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    THE NIBBLE’s Gourmet News & Views

    Trends, Products & Items Of Note In The World Of Specialty Foods

    This is the blog section of THE NIBBLE. Read all of our content on TheNibble.com,
    the online magazine about gourmet and specialty food.

RECIPE: Cherry Home Fries

fried-w-cherry-homefries-choosecherries-230

Cherry home fries. Photo courtesy ChooseCherries.com.

 

One of our beefs with Presidents Day is that it obliterates the birthdays of two great presidents, Abraham Lincoln (February 12th) and George Washington (February 22nd).

Both birthdays used to be bank, government and school holidays. In 1971, both presidential holidays were shifted to the third Monday in February and combined as the vague Presidents Day, to allow federal employees a three-day weekend. Hmpf.

It’s tough to tie a food story to Lincoln, who ate only “incidentally.” He grew up poor without an excess of food. As an adult, he was so focused on work, it was tough to get him to eat at all. When he did eat, he nibbled simply, on apples, nuts, cheese and crackers.

Although he never chopped down the apocryphal cherry tree, George Washington grew up the son of a wealthy planter, with all the victuals he could desire. While he was no foodie, he did in fact love cherries and other fruits from the groves of Mount Vernon.

So we’re keeping up with the tradition of cherry recipes, starting with an unusual one:

 
Cherry home fries! These use dried tart cherries, which play off nicely against the potatoes as well as eggs. We particularly like them with scrambled eggs or omelets. For extra fun, we made a jelly omelet with fresh goat cheese (you can use cream cheese) and cherry preserves.

Prep time is 10 minutes, cook time is 20 minutes.

RECIPE: CHERRY HOME FRIES

Ingredients For 2 Cups

  • 2/3 to 1 cup dried tart cherries
  • 1 onion, sliced
  • 5 medium waxy potatoes, cut into 1-inch cubes
  • 3 tablespoons olive oil (plus 1 to 2 tablespoons extra, as needed)
  • Optional: 1 to 2 teaspoons crushed red chiles or 1/2 teaspoon red pepper flakes
  • Salt and pepper to taste
  •  
    Preparation

    1. SAUTÉ the cherries and onions over low to medium heat for 15 minutes, or until the onions become a deep brown. While onions and tart cherries are cooking…

    2. BOIL the potatoes in salted water until fork tender. Drain.

    3. ADD the potatoes to the skillet with the cherries and onions. Add extra oil if needed. Sauté for 5 minutes on high until the potatoes are crisp.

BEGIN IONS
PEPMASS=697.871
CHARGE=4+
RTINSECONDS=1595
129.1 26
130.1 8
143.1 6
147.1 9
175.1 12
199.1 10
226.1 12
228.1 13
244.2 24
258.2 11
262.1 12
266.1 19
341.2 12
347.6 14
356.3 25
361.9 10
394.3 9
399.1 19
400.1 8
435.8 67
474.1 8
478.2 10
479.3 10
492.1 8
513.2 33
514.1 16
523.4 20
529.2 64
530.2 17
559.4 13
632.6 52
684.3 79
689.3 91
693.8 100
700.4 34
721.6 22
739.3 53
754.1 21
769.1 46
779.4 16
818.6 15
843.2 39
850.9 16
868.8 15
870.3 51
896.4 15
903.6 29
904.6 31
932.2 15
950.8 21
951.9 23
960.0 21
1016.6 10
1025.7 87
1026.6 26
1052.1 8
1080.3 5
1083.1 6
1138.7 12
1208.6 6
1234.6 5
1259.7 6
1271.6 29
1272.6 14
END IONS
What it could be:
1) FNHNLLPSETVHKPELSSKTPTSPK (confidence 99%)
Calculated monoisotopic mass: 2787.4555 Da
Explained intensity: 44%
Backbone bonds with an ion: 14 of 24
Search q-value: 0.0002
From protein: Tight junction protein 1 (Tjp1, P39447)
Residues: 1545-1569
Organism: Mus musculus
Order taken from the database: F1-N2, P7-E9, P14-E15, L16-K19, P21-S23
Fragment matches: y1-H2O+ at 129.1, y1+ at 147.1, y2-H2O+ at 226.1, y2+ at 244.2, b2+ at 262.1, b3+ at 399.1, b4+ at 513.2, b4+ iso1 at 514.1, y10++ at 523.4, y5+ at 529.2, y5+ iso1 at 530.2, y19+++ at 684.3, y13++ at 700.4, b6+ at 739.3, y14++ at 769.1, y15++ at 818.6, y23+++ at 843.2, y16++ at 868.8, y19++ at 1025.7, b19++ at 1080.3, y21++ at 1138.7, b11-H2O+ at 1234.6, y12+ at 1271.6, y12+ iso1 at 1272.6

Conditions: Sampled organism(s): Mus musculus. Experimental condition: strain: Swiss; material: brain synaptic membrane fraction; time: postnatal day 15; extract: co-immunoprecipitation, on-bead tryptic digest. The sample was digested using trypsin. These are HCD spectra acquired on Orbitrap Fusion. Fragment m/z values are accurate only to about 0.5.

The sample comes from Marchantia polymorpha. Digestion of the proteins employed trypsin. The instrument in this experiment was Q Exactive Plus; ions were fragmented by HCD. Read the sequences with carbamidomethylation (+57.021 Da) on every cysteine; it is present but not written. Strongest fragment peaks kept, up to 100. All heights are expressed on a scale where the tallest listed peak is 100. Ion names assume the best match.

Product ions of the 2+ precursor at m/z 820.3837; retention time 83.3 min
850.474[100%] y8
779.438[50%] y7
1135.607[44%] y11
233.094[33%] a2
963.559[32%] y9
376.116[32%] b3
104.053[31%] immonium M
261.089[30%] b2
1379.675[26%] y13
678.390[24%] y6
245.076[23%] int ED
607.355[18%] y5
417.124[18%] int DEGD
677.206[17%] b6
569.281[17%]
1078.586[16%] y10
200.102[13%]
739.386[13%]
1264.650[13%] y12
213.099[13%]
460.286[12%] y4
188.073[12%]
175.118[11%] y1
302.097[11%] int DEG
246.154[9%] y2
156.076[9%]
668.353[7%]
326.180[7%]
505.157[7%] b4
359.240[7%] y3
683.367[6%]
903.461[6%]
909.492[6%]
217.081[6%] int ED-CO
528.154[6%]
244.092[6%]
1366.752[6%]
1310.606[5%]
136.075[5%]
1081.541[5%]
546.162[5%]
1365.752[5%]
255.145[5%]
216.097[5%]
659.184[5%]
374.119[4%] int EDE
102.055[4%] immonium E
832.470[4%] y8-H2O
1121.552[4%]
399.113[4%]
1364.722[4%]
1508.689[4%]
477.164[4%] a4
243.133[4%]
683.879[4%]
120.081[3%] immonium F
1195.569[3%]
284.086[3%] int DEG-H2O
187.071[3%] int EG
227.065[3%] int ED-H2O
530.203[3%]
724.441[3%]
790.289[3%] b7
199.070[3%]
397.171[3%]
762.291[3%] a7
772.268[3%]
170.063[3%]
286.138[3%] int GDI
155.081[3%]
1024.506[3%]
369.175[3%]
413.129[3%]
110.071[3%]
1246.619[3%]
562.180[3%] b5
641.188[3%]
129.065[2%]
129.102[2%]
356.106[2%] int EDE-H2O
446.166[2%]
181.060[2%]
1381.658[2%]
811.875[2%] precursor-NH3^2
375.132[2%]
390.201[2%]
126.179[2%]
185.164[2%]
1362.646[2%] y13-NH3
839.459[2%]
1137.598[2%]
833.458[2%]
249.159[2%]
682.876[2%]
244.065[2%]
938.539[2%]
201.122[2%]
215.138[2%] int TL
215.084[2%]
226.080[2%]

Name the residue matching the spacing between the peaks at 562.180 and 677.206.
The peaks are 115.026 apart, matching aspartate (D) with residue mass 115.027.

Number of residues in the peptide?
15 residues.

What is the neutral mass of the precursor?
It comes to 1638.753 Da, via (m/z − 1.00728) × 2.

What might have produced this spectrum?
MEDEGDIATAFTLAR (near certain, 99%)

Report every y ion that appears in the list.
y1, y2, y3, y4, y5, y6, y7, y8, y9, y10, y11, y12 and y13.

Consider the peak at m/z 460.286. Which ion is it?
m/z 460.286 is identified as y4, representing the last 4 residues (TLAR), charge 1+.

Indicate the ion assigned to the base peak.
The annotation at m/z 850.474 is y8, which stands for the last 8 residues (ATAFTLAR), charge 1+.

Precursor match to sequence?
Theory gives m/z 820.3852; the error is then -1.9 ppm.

4. SEASON with salt, pepper and chiles to taste.

     
      

    Comments

    TIP OF THE DAY: Mushroom Salad

    You may be chomping at the bit for the first spring vegetables to arrive in the market (we’re waiting for asparagus and ramps). But until then, there is veggie excitement to be had; and we’ll be talking about them for the next two days.

    Mushrooms offer flavorful excitement, and are a cook’s delight: They absorb a lot of flavor quickly, and can be prepared in so many ways. For starters, consider:

  • Carpaccio (try this recipe from chef Claire Robinson)
  • Casseroles
  • Fried (try these portobello fries)
  • Omelets, scrambled eggs
  • Mushrooms Parmigiania, prepared like Eggplant Parmigiania
  • Quesadillas
  • Pasta dishes (add it to fettuccine, lasagna, ramen, ravioli, anything)
  • Risotto or pilaf
  • Roasted or grilled
  • Sauces and gravies
  • Sautéed alone (with red wine and fresh herbs!) or with other favorites (broccoli, spinach, turnips, whatever)
  • Sautéed with any protein (Chicken Marsala is a favorite)
  •    

    cooked-mushroom-salad-olionyc-230

    Mushroom salad atop a bed of baby arugula. Photo courtesy Olio e Piú | New York City.

  • Soup (try cream of mushroom with chunks of sautéed mushrooms)
  • Stews/ragouts
  • Stuffed, with vegetarian, cheese, meat or seafood fillings (try bacon or sausage)
  • Stuffing, savory bread pudding, savory tarts, crostini
  • Topping for grains or polenta and of course, pizza
  •  

    Today’s tip requires no cooking; that is, no heat. It’s marinated mushrooms, also known as mushroom salad: delicious as an appetizer, a side, a sandwich topper or as part of an antipasto.

    You can add other raw vegetables; we’ve provided options below.

    Marinated mushrooms can be made with any mushroom (here are the different mushroom types). Unless you’ve got deep pockets, go for the least expensive, which are typically white button mushrooms. Smaller are better, since you’ll be cutting them up.

    Of course, you an use any mushroom: cremini, oyster, portabello, shiitake or a mixture. We’ve even used enoki mushrooms for an exotic garnish.

    The only given is that the mushrooms be fresh. Those that are beginning to brown or wither are best used in a cooked dish.

     

    marinated-mush-tahini-yogurt-colliersmarket-230r

    Marinated mushrooms with walnut and tahini
    yogurt. Photo courtesy Collier’s Market. Here’s
    the recipe.

     

    RECIPE: RAW MUSHROOM SALAD

  • 1 8-ounce container white mushrooms (or other mushroom)
  • 1 tablespoon sea salt
  • 2/3 cup extra virgin olive oil
  • 1 tablespoon wine or sherry vinegar (or more to taste)
  • 1 garlic clove, minced
  • 1 tablespoon lemon zest
  • Freshly ground black pepper
  • Fresh herbs (basil, chives, dill, oregano, parsley, thyme), minced (we use two different herbs)
  • Optional ingredients for color: diced red pepper or pimento, red onions, sliced green onions or chives
  • Optional ingredients for variety: broccoli or cauliflower florets, edamame, sliced olives
  • Optional heat: 1 chili, seeded and white pith removed, finely sliced
  • Baby arugula, baby spinach, mesclun, watercress or lettuce/cabbage cups
  •  
    Preparation

    1. CLEAN the mushrooms and pat dry. Place in a colander over a bowl and sprinkle with the sea salt. Toss to coat thoroughly. Let stand for about 30 minutes so the salt can remove excess water from the mushrooms. Brush any remaining salt from the mushrooms.